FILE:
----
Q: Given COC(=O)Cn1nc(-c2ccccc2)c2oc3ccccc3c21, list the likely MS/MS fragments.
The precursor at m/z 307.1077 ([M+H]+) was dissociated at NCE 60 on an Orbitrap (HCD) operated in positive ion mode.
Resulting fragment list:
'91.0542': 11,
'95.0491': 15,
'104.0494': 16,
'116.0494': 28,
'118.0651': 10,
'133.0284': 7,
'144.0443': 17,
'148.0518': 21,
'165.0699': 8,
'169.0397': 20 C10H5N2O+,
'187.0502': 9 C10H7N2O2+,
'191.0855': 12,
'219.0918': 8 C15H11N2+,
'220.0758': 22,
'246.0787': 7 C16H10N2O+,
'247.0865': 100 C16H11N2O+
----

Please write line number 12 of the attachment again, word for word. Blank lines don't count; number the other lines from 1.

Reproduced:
'165.0699': 8,